On June 12, Ficci wrote personally to Defence Minister Arun Jaitley, pointing out the private sector had made a presentation to the ministry on May 29, highlighting their capabilities and asking for 3-6 months to present their solutions for trials. They also requested for operational BMPs on which they could develop their integrated fire control systems.

“For reasons unknown to industry, the user expressed reservations to provide operational BMPs… citing that there are no policy enablers to loan a BMP…”, the Ficci letter notes.

The letter says the army cited “urgency of upgrade” to argue that “evaluation of industry solution would not be possible within required timelines”, and that “nomination of the OFB is the only way the upgrade can be recommended”. Yet, since 2006, the ministry had issued ten enquiries and two tenders for BMP-2 upgrades, all of them citing “Urgent Operational Requirements”, but none were converted into an opportunity for industry.

Ficci’s letter suggests the ministry could shortlist 3-4 major private industries with good track records, which could be loaned a BMP-2 each, on which they could develop their solutions in 3-6 months. Meanwhile, to avoid delay, the ministry could process the time-consuming paperwork connected with the procurement.

The Union cabinet is required to endorse the DAC decision. That will be the last opportunity for the private sector to continue its work in this technology realm.


  1. Replies
    1. In an award of business to public sector?

  2. So now we know why only a politician will be defence minister. We still need to make him answerable.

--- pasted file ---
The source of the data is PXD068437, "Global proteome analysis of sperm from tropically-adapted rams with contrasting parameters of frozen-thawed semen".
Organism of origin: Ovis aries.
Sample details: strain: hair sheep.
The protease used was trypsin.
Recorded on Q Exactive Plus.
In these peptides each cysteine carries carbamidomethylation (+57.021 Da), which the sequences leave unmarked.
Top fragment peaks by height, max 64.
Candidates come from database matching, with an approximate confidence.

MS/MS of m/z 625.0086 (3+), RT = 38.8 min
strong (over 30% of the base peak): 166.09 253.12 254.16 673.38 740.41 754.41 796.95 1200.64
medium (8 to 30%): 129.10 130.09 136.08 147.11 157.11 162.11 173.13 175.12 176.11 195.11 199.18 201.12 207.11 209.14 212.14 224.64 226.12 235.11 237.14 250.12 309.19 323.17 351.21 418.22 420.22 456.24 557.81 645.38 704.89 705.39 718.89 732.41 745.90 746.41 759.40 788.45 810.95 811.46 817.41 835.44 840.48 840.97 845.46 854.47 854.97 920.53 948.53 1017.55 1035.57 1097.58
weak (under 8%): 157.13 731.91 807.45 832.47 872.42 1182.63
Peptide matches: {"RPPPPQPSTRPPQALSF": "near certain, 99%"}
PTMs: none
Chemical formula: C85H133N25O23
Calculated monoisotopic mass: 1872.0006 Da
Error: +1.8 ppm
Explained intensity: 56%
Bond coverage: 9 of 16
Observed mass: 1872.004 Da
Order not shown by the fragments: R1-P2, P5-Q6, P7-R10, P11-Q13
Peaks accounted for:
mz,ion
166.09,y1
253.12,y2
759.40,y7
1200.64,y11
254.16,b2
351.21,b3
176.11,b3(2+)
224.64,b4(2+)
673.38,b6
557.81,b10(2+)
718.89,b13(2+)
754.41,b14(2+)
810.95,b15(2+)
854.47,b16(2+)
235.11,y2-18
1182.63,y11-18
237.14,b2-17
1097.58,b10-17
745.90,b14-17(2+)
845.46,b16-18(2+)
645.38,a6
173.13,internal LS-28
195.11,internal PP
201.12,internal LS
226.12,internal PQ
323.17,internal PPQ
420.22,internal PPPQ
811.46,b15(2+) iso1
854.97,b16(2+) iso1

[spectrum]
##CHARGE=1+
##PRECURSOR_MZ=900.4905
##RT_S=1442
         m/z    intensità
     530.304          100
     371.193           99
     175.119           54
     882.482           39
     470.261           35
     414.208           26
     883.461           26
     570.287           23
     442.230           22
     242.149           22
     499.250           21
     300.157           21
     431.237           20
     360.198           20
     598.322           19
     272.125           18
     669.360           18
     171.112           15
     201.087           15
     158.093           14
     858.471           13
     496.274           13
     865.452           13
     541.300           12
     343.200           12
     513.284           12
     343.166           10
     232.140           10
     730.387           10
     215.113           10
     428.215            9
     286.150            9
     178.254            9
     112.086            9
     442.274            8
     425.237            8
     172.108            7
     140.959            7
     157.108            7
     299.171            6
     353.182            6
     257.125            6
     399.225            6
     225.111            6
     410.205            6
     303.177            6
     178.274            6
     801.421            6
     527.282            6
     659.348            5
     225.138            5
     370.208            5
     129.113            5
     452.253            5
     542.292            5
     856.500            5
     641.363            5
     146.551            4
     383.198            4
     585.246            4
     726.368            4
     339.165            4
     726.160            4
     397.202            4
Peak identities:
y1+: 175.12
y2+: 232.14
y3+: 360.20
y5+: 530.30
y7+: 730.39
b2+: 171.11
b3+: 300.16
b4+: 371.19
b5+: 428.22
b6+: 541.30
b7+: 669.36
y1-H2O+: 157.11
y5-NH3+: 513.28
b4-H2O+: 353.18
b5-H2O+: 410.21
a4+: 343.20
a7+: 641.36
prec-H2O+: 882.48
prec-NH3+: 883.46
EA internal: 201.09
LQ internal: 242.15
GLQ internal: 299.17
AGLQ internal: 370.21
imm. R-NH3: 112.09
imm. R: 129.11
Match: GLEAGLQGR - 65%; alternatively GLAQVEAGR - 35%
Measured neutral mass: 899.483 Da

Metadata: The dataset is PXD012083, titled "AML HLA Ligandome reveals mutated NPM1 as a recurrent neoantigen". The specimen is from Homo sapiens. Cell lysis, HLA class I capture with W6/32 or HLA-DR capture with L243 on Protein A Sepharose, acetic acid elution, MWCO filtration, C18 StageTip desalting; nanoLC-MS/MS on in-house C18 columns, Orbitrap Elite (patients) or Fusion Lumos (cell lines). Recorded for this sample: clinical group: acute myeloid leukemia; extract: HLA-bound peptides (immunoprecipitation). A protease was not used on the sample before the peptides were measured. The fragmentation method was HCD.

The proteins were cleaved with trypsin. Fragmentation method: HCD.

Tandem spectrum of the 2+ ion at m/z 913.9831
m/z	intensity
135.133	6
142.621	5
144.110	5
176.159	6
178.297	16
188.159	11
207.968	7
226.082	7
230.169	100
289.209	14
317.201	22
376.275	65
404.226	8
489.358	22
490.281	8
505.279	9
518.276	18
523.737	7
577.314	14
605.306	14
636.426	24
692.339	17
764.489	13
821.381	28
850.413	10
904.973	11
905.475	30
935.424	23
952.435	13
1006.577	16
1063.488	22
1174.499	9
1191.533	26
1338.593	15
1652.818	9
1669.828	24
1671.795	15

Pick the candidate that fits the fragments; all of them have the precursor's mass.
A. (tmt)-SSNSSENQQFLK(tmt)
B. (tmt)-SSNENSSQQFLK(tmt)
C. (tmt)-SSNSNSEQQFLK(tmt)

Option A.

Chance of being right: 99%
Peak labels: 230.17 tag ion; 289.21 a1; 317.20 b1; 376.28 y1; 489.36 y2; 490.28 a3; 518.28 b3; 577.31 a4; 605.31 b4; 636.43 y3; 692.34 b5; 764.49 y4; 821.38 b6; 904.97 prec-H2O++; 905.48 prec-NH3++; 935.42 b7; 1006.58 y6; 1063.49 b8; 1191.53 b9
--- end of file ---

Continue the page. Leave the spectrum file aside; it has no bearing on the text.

3. The question is here in Eco systems and deep knowledge of thus topic. In the west companies like Boeing, rolls Royce are able to draw upon almost a hundred years of experience to develop next generation of machines, they still seem to struggle. Look at the F-35 & F-22.
    Even F-16 had its technology studies with delta wing versions much after production started.

    This needs to imbibed in Indian companies and will take time.
    There is nothing preventing OFB to use the same components as before in the current modernisation stage.
    It is also important to ensure all vendors are loaded since volumes are low. (Something US also does to keep vendors "alive")

    So if previous upgrade was done by pvt sector, they now need to provide product support for the next 2 decades. They cam also invest money in showing more improvements can be done e.g add better encryption in communication at lower cost.
    This is the true test for private companies.

  4. Cant they lodge a complaint and take the DoD to court???

  5. It seems that there is a deep overhaul of these BMP-II, including fitment of new turret with 30 mm gun. This is not possible without support from the Russian OEM. OFB, Medak has tied up with this Russian OEM to provide same.

    No "conspiracy" here, only limited knowledge of facts